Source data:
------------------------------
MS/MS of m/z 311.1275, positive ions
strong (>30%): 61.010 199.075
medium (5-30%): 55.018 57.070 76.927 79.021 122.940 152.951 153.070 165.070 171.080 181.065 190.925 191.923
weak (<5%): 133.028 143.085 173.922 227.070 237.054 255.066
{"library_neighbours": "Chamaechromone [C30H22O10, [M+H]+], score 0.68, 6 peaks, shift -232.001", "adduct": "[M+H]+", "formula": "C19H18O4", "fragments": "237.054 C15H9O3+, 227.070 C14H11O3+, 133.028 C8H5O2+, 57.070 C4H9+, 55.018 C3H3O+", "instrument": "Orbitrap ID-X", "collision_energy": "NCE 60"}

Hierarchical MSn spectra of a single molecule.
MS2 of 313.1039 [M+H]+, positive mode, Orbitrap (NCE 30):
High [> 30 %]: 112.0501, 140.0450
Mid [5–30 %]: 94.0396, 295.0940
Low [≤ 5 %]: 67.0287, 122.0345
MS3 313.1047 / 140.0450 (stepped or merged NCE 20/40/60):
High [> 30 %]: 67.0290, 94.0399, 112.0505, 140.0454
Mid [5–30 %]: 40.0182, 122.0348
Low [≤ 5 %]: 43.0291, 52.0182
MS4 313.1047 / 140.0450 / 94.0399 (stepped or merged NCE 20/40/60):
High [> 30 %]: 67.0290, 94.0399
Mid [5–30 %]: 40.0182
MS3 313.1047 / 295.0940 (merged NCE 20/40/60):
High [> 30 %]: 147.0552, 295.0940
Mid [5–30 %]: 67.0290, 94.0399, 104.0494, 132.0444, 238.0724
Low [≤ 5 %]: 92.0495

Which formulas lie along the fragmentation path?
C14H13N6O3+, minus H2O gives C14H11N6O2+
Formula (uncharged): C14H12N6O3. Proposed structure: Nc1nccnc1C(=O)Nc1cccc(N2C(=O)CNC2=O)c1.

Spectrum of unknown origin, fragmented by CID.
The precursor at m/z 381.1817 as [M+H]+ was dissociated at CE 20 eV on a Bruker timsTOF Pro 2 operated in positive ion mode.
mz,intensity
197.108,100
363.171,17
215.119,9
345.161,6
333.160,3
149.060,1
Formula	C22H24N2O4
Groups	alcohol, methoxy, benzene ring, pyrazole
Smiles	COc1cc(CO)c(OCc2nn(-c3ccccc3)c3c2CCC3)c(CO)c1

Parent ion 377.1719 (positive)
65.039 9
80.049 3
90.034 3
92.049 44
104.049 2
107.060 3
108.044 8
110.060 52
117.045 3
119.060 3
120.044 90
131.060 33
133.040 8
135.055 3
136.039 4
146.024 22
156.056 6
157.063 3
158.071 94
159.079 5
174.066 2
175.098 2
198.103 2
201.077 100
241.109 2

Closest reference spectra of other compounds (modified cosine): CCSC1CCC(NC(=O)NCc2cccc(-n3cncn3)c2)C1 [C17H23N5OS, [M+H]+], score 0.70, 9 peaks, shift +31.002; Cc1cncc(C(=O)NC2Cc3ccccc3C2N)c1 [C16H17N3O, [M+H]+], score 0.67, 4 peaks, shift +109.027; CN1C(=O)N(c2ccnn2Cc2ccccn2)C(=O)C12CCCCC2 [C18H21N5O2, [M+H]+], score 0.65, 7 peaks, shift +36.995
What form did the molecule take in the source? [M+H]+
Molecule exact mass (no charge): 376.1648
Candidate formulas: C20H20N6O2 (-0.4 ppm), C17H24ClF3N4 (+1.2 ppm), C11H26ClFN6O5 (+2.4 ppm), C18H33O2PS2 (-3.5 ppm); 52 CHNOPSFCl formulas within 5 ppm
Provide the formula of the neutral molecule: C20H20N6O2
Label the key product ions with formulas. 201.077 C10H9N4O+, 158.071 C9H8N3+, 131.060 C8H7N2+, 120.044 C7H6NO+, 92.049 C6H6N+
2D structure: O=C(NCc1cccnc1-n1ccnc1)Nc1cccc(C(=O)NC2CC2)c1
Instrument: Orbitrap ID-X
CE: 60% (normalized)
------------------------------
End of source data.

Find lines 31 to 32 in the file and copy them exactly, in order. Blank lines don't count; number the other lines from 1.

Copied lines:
345.161,6
333.160,3